Remember all the reasons massage is valuable for your clients? You share with them how massage can help to alleviate joint and back pain, speed recovery from injury, increase blood circulation and manage stress. Well, all these reasons apply to you as well. Below are some common reasons I still overhear for why practitioners resist receiving a massage. I address them once again, since they are important as always.
I still respect this response. While I feel like our industry is on the rebound, many are still experiencing a decline in business. It is always a good idea to manage one's finances judiciously. If you do not feel comfortable spending money on a massage, please consider trading with someone. Probably the most common person to trade with would be another massage therapist. However, if that is not an option for the therapist you like – he/she only accepts cash - perhaps another form of trade would free up some money to get a massage from the person you prefer. For example, maybe you could trade a massage for a haircut, yard work, babysitting, marketing opportunities or something else. By not spending money on these things, you would be able to put aside the money needed for a massage.
I Haven't Found A Therapist To Trade Services With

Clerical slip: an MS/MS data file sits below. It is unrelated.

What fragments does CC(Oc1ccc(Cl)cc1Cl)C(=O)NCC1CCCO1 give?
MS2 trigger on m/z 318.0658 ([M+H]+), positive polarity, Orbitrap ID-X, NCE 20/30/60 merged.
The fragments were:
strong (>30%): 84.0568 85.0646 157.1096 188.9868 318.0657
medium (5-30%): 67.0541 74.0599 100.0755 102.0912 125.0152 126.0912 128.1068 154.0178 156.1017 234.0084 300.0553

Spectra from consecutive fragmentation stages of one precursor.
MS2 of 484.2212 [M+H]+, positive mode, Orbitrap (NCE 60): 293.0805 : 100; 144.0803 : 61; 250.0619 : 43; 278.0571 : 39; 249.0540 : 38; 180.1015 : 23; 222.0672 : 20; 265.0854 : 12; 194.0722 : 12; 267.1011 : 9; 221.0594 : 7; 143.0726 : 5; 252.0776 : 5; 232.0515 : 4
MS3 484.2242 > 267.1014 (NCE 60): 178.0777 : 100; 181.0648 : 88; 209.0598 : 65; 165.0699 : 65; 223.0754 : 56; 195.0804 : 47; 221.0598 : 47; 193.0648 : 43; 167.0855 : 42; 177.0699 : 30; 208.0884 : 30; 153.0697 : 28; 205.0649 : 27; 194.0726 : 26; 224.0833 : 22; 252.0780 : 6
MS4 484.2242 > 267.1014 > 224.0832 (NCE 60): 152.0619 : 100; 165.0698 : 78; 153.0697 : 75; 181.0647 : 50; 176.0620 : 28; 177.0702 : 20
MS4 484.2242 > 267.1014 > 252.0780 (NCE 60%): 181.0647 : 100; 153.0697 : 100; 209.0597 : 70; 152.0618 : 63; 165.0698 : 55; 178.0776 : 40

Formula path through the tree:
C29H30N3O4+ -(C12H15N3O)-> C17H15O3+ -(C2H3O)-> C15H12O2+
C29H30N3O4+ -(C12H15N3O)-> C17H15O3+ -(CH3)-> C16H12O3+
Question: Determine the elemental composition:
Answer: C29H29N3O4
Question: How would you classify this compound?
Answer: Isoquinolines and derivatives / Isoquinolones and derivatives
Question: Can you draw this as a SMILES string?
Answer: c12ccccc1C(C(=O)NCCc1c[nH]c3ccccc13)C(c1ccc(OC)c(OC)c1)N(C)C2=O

The Internet is a wonderful tool for finding people with similar interests. Searching for massage therapists in your area through blogs, listserves, chat rooms or Craigslist is a good way to start. Or, for the more entrepreneurial spirits, start your own massage therapy blog or post an ad on Craigslist. Visiting your area massage schools is another way to connect with fellow practitioners. Check the free daily papers for events related to massage or postings from local massage therapists. Word of mouth also goes a long way, so the more people you talk to, the better chance you have to meet other therapists. Once you start finding people, it is simply a matter of trial and error until you find a practitioner whose work you enjoy and with whom you can arrange a form of payment.
I Don't Have The Time
Really? I believe we all have time for what is a priority to us. Yes, we are all busy, especially those of us who are caretakers of young children, aging parents or other family members. What rings more true to me is to say, "I do not believe receiving a massage is a priority in my busy life right now." I urge you to reconsider, for all the reasons discussed above. Every massage therapist can find one hour (one and a half, including travel time) each week, or every other week, for something that is a priority. Your challenge, therefore, is to re-categorize massage as a priority in your life.
As I said before, we cannot be an effective massage therapist if we do not take good care of ourselves. It would behoove us to take the time to practice what we preach!
Sharon Puszko is the owner/director/educator for Day-Break Geriatric Massage Institute. She may be contacted at
or through her Web site: www.daybreak-massage.com.